That contraption the man is carrying is an easy chair. Rich Chinese whose main aim is just to see the summit and old Chinese who cannot climb the torturous steps have themselves carried to the top. Two men hold each end of the chair and can be periodically seen rushing up and down the mountain.
These locks in various shapes, the most popular being a heart, can be found all over the sides of the huge courtyard at the summit. Remembrances of love. Tied by couples, as a prayer to hold their love steadfast.
Finally the summit! This is what greeted me. The sun, unspoilt blue and a huge towering Buddha. Though there were crowds of tourists, I felt exhilarated at reaching the summit, at being able to see such glorious sunshine and the Buddha of course.
See those glistening steps? One wrong step and you could land at the bottom. This was how it was for half the way till the ice thawed out and warmer winds kept the steps dry. In a few places, there was no way but to slide down because it was so slippery!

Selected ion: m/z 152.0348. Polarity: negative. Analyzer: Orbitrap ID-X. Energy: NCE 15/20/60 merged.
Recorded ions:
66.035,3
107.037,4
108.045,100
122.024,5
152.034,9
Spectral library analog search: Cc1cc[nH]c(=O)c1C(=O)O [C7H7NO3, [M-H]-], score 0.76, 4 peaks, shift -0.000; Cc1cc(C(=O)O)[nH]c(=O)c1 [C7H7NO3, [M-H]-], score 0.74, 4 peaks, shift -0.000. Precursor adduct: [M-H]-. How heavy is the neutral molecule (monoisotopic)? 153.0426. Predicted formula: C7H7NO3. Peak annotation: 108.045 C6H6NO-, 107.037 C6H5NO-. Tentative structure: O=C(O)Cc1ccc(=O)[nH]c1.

One of the many temples I passed along the way to the summit. Many of them including this one, named Wannian Si, offer accommodation and food for trekkers.
This is the sight that meets you on the trek to Emei Shan. Endless steps, unfurling for miles and miles. When I started out at the base and perhaps till half the way the steps were dry and surrounded by green trees. As I ascended more and more, they became snow and ice encrusted with...
Yesterday I finished a four-day trek to Emei Shan, one of the four sacred mountains in China. It was a grueling climb – 50 km one way. That means I walked, climbed and descended more than a 100 km. And the fact that the path up the mountain consists of neatly hewn stone steps does...